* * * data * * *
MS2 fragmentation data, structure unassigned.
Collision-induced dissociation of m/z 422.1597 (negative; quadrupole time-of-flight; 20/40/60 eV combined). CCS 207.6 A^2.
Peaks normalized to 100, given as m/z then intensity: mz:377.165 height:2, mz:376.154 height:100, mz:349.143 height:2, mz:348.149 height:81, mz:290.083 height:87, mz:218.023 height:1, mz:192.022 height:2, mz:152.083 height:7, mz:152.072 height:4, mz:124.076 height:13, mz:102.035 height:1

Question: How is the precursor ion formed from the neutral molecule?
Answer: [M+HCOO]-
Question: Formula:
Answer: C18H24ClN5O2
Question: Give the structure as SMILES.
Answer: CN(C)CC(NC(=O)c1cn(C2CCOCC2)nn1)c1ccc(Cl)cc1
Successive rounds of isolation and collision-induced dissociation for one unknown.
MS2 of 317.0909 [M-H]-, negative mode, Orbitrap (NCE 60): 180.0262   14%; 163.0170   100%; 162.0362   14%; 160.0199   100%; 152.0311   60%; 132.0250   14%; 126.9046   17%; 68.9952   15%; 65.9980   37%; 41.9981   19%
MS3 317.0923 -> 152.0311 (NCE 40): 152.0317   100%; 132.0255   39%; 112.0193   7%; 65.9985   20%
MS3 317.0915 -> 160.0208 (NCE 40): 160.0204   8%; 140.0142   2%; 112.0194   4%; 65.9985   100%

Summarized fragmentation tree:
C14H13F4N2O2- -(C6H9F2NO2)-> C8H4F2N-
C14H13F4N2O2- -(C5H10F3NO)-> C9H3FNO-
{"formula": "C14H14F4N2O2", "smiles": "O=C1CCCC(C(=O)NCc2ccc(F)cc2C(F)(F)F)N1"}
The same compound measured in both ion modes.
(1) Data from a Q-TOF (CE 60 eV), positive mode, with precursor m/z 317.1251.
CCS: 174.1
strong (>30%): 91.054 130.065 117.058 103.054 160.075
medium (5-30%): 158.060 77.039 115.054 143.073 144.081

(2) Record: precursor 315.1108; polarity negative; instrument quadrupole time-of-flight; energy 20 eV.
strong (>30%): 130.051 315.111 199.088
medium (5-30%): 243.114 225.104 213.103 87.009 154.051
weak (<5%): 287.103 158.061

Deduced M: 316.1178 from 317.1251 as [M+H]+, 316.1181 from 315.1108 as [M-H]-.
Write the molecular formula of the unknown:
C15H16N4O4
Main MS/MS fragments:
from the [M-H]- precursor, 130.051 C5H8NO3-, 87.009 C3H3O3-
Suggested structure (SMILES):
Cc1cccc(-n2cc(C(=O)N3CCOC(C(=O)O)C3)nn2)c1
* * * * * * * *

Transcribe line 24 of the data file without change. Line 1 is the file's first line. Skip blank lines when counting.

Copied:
strong (>30%): 130.051 315.111 199.088